As Jancis Robinson has noted in The Oxford Companion to Wine, White Zinfandel is seen as "... decidedly sweet, often enlivened with a touch of gas, and scented with more than a dash of other, more obviously aromatic, grape varieties such as Muscat or Riesling." Karen MacNeil states in The Wine Bible that "because it is often slightly sweet and almost always mass produced from less than top-quality grapes, White Zinfandel is considered a beginner's wine by serious wine drinkers." Unfortunately, as White Zinfandel fell out of fashion, so did rosé, as many consumers determined that since both were pink wines, both were unfit to drink. The backlash against White Zinfandel may have been well deserved. It is mass produced, lacks character, and is more reminiscent of alcoholic Kool-Aid than wine. Sadly, the vitriol extended to White Zinfandel was also extended to its cousin, dry rosé.
Dry rosé has long maintained eminent popularity in France. Ironically, French rosés were the inspiration for Bob Trinchero's early vintages of Oeil de Perdrix, before the 1975 stuck fermentation occured, and the simple equation of supply and demand thrust White Zinfandel into prominence. On the night that Domaine Tempier's Bandol Rosé forever changed my perception of pink wine, I remember Peter describing rosé as "the perfect summer wine," a wine that "could be stuck in a bucket of ice, and still retain its fruit flavors." Over the years, I've come to think of rosé as the red wine drinker's white wine, as it is crisp, cold, and refreshing, but still reminiscent of the red wine grapes from which it is made. Rosé can be made through many methods, including the saignée method described above. It can also be made by shortening the maceration period, so that the skins of the red grapes are in contact with the juice for a shorter period of time, and thereby impart less color and flavor to the wine. Lastly, rosé can be produced by blending red and white wines, although this is a far less common production method.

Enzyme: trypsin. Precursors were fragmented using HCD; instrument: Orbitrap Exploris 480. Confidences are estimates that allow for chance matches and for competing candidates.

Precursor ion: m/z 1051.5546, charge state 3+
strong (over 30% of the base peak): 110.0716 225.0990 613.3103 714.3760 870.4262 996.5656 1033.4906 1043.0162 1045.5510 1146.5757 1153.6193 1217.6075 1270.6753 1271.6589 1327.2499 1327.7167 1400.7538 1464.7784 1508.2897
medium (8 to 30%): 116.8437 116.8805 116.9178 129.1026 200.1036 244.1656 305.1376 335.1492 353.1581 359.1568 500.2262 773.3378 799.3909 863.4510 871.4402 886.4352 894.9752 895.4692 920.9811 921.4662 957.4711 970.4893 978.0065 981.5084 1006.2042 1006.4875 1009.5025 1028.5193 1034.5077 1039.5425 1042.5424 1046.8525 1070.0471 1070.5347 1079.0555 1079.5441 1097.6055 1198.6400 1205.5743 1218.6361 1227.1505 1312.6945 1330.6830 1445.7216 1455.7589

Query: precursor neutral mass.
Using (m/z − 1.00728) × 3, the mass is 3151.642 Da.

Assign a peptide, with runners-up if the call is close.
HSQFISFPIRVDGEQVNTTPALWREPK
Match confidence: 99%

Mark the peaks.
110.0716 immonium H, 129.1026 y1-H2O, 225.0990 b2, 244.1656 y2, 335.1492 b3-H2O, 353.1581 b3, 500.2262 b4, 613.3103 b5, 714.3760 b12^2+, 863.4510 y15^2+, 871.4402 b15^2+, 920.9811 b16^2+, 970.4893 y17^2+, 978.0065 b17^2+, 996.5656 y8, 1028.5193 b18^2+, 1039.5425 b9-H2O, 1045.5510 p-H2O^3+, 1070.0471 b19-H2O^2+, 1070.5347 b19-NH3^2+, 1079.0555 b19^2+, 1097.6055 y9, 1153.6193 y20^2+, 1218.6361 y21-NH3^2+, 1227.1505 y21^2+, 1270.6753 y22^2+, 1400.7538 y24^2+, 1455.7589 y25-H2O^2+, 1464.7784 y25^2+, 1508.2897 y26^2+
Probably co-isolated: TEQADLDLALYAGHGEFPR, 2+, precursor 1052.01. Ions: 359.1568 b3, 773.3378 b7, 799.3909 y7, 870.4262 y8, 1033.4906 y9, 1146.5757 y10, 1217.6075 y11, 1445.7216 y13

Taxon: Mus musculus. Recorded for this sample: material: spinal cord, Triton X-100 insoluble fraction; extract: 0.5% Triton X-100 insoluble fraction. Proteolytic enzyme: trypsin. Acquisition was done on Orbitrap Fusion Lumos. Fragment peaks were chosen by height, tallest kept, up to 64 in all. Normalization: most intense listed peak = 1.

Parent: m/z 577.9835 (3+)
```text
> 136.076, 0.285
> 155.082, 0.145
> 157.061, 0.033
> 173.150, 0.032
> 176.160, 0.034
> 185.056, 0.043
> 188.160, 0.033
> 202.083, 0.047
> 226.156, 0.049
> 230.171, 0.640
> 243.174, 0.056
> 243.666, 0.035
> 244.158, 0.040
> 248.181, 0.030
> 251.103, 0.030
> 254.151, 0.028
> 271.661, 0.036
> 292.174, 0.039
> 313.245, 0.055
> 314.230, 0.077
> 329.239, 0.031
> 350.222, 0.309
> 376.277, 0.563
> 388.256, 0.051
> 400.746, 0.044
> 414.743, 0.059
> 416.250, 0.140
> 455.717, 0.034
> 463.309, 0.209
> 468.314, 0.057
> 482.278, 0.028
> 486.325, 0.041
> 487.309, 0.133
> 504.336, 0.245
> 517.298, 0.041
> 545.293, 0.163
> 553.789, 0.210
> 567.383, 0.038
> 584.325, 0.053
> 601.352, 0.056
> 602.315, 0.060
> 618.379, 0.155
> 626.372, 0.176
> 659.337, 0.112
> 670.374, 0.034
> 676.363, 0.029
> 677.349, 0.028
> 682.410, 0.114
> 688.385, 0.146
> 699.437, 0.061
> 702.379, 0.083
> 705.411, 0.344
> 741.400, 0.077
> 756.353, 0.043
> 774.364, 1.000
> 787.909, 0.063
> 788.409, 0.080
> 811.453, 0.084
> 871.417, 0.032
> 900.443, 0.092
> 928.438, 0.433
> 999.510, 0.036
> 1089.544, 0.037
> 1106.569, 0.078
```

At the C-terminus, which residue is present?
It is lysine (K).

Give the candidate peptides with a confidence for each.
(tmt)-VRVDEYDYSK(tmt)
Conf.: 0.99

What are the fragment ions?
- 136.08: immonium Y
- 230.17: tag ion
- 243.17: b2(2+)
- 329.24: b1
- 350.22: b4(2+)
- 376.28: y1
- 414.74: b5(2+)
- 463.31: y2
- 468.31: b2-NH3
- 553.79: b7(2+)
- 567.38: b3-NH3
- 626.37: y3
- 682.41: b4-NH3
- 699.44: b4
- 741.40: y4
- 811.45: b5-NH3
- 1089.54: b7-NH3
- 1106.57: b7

Over the past several years, a concentrated effort to revive rosé's popularity among the American public has resulted in a resurgence for this style of wine, and led to more American wineries producing rosé than ever before. Whereas rosé was once the domain of the French and the Spanish, we are now seeing an influx of rosé from nearly every wine producing country, including the U.S., Italy, Australia, South Africa and more. We are also seeing rosé available at more retail outlets than ever before. Although most boutique wine shops have faithfully stocked rosé for the past several years, more commercial retail outlets have traditionally avoided stocking rosé, which is evidence of the fact that a sizeable contingent of American consumers continue to eschew the grape. I have aunts and uncles who have mocked my efforts to introduce them to rosé, and who refuse to try it, no matter the caliber of rosé that I present them with. I have been met with resistance even when I have tempted non-rosé drinkers with Lucien Crochet's Pinot Rosé from Sancerre, which in my opinion is one of the finest rosés being made today. Ah well, more for me, I suppose.
Yet, there are breakthroughs being made. This spring and summer, I noticed rosés being stocked in Costco and Price Chopper, which indicates that the increasing popularity of rosé is being noticed on a macro level. While these rosés (the Mulderbosch Cabernet Sauvignon Rosé at Costco, and the Marques de Caceres Rosé at Price Chopper) are moderately priced, they both provide a textbook example of what dry rosé should be. Another example of rosé that gives me confidence in the future of pink wine is the Calatroni Unico, which is a rosé made from Pinot Grigio, in the Oltrepo Pavese region of Italy. Although the rosé character of the wine is imparted by calcium deposits in the soil that give a red hue to the ordinarily white Pinot Grigio grapes, it speaks volumes to the rising popularity of rosé that an Italian wine producer would choose to make a rosé from one of its most commercially exportable white grape varieties. Finally, Storybook Mountain Vineyards, brings the story of rosé in the U.S. full circle, producing a dry rosé of Zinfandel, called "Zin Gris" despite the undesireable, and unavoidable association with White Zinfandel. The winery must know that it is producing this wine for a specific audience, but must also simultaneously recognize that without its production, another generation of American wine consumers will never know the true, thrist quenching joys of dry rosé.
If you haven't taken the plunge for pink wines yet, trust me, the experience is worth a raised eyebrow or two.
Other Rosés Worth Trying - (I'm including lots, so there's no excuses.)